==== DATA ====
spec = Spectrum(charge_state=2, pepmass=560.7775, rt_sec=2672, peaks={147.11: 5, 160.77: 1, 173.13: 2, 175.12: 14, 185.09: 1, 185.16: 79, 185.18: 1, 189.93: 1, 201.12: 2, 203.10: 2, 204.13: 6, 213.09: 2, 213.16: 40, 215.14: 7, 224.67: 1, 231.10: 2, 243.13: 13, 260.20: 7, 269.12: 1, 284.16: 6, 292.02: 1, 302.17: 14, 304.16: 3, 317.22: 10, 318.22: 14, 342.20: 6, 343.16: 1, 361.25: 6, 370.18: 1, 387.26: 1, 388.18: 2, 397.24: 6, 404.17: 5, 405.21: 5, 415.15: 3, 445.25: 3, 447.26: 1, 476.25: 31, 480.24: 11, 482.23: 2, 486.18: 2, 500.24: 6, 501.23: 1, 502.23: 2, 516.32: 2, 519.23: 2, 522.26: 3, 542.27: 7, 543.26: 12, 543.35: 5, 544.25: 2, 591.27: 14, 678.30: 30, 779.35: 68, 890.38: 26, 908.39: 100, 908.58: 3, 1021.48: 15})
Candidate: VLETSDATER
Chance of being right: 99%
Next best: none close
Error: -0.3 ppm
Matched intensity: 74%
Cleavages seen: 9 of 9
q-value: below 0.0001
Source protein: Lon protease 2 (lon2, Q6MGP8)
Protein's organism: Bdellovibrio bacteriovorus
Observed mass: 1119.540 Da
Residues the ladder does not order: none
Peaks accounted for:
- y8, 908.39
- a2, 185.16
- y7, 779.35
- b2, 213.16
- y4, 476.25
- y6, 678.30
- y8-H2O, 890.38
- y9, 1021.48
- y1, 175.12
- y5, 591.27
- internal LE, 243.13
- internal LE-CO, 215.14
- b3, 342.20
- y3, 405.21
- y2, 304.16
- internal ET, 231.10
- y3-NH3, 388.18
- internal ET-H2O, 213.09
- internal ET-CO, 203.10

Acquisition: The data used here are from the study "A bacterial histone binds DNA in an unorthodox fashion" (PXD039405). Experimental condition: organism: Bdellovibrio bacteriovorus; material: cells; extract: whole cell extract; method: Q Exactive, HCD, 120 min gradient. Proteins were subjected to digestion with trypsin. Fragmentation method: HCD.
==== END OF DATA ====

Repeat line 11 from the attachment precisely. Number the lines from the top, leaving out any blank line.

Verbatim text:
Observed mass: 1119.540 Da